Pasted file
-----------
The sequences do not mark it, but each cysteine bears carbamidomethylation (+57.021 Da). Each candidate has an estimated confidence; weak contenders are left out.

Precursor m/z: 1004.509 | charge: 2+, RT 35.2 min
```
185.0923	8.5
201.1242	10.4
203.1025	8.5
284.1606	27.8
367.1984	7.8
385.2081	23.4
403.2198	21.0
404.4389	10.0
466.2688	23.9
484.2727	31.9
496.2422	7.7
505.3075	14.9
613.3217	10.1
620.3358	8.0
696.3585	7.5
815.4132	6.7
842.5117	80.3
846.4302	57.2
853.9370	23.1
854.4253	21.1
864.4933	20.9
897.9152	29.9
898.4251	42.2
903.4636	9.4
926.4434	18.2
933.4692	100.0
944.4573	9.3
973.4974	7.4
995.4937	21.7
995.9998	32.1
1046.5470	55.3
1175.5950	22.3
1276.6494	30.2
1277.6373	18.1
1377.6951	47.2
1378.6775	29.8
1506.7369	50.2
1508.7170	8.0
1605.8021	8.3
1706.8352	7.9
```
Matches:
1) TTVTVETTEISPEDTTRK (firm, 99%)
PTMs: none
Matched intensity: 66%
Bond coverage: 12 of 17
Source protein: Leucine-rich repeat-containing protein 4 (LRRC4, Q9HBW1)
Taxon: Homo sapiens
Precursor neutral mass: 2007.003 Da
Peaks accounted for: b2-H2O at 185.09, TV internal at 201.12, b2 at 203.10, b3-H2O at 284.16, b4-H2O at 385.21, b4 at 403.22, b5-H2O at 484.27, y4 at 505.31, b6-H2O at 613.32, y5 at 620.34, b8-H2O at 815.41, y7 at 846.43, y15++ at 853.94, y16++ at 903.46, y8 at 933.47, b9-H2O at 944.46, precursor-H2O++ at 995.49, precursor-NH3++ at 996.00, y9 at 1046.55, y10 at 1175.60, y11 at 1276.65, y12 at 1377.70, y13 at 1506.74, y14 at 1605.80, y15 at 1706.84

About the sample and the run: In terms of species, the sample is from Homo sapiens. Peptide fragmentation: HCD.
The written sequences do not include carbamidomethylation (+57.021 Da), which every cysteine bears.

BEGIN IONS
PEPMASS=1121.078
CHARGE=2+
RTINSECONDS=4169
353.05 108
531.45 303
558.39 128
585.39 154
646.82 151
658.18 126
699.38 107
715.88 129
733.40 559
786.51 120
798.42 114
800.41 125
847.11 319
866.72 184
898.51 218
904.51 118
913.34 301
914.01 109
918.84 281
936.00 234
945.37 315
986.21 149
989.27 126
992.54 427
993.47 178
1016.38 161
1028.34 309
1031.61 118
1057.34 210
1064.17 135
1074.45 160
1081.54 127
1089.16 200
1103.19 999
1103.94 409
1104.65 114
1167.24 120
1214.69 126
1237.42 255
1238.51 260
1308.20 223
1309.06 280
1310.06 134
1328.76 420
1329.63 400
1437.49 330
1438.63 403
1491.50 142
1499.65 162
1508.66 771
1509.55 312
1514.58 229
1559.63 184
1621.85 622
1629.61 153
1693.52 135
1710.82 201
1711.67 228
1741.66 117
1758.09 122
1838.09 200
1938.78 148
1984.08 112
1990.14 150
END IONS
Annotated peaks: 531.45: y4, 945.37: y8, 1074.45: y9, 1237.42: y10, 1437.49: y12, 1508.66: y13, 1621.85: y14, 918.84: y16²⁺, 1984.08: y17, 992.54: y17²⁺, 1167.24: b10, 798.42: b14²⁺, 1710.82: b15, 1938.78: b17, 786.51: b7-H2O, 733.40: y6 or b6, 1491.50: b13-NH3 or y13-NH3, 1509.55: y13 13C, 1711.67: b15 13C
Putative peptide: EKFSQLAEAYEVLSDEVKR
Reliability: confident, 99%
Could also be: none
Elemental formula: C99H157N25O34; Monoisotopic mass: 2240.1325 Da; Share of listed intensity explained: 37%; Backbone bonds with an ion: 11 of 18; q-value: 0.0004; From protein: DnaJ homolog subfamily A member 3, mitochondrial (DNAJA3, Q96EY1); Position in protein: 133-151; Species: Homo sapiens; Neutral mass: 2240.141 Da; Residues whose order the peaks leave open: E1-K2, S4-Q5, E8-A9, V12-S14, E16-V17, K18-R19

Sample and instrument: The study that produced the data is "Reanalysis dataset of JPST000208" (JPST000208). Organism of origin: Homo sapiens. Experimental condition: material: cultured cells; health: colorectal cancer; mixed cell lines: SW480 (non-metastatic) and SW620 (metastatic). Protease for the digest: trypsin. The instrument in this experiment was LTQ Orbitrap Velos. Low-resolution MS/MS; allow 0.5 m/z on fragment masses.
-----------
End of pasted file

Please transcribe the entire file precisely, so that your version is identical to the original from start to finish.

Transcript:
The sequences do not mark it, but each cysteine bears carbamidomethylation (+57.021 Da). Each candidate has an estimated confidence; weak contenders are left out.

Precursor m/z: 1004.509 | charge: 2+, RT 35.2 min
```
185.0923	8.5
201.1242	10.4
203.1025	8.5
284.1606	27.8
367.1984	7.8
385.2081	23.4
403.2198	21.0
404.4389	10.0
466.2688	23.9
484.2727	31.9
496.2422	7.7
505.3075	14.9
613.3217	10.1
620.3358	8.0
696.3585	7.5
815.4132	6.7
842.5117	80.3
846.4302	57.2
853.9370	23.1
854.4253	21.1
864.4933	20.9
897.9152	29.9
898.4251	42.2
903.4636	9.4
926.4434	18.2
933.4692	100.0
944.4573	9.3
973.4974	7.4
995.4937	21.7
995.9998	32.1
1046.5470	55.3
1175.5950	22.3
1276.6494	30.2
1277.6373	18.1
1377.6951	47.2
1378.6775	29.8
1506.7369	50.2
1508.7170	8.0
1605.8021	8.3
1706.8352	7.9
```
Matches:
1) TTVTVETTEISPEDTTRK (firm, 99%)
PTMs: none
Matched intensity: 66%
Bond coverage: 12 of 17
Source protein: Leucine-rich repeat-containing protein 4 (LRRC4, Q9HBW1)
Taxon: Homo sapiens
Precursor neutral mass: 2007.003 Da
Peaks accounted for: b2-H2O at 185.09, TV internal at 201.12, b2 at 203.10, b3-H2O at 284.16, b4-H2O at 385.21, b4 at 403.22, b5-H2O at 484.27, y4 at 505.31, b6-H2O at 613.32, y5 at 620.34, b8-H2O at 815.41, y7 at 846.43, y15++ at 853.94, y16++ at 903.46, y8 at 933.47, b9-H2O at 944.46, precursor-H2O++ at 995.49, precursor-NH3++ at 996.00, y9 at 1046.55, y10 at 1175.60, y11 at 1276.65, y12 at 1377.70, y13 at 1506.74, y14 at 1605.80, y15 at 1706.84

About the sample and the run: In terms of species, the sample is from Homo sapiens. Peptide fragmentation: HCD.
The written sequences do not include carbamidomethylation (+57.021 Da), which every cysteine bears.

BEGIN IONS
PEPMASS=1121.078
CHARGE=2+
RTINSECONDS=4169
353.05 108
531.45 303
558.39 128
585.39 154
646.82 151
658.18 126
699.38 107
715.88 129
733.40 559
786.51 120
798.42 114
800.41 125
847.11 319
866.72 184
898.51 218
904.51 118
913.34 301
914.01 109
918.84 281
936.00 234
945.37 315
986.21 149
989.27 126
992.54 427
993.47 178
1016.38 161
1028.34 309
1031.61 118
1057.34 210
1064.17 135
1074.45 160
1081.54 127
1089.16 200
1103.19 999
1103.94 409
1104.65 114
1167.24 120
1214.69 126
1237.42 255
1238.51 260
1308.20 223
1309.06 280
1310.06 134
1328.76 420
1329.63 400
1437.49 330
1438.63 403
1491.50 142
1499.65 162
1508.66 771
1509.55 312
1514.58 229
1559.63 184
1621.85 622
1629.61 153
1693.52 135
1710.82 201
1711.67 228
1741.66 117
1758.09 122
1838.09 200
1938.78 148
1984.08 112
1990.14 150
END IONS
Annotated peaks: 531.45: y4, 945.37: y8, 1074.45: y9, 1237.42: y10, 1437.49: y12, 1508.66: y13, 1621.85: y14, 918.84: y16²⁺, 1984.08: y17, 992.54: y17²⁺, 1167.24: b10, 798.42: b14²⁺, 1710.82: b15, 1938.78: b17, 786.51: b7-H2O, 733.40: y6 or b6, 1491.50: b13-NH3 or y13-NH3, 1509.55: y13 13C, 1711.67: b15 13C
Putative peptide: EKFSQLAEAYEVLSDEVKR
Reliability: confident, 99%
Could also be: none
Elemental formula: C99H157N25O34; Monoisotopic mass: 2240.1325 Da; Share of listed intensity explained: 37%; Backbone bonds with an ion: 11 of 18; q-value: 0.0004; From protein: DnaJ homolog subfamily A member 3, mitochondrial (DNAJA3, Q96EY1); Position in protein: 133-151; Species: Homo sapiens; Neutral mass: 2240.141 Da; Residues whose order the peaks leave open: E1-K2, S4-Q5, E8-A9, V12-S14, E16-V17, K18-R19

Sample and instrument: The study that produced the data is "Reanalysis dataset of JPST000208" (JPST000208). Organism of origin: Homo sapiens. Experimental condition: material: cultured cells; health: colorectal cancer; mixed cell lines: SW480 (non-metastatic) and SW620 (metastatic). Protease for the digest: trypsin. The instrument in this experiment was LTQ Orbitrap Velos. Low-resolution MS/MS; allow 0.5 m/z on fragment masses.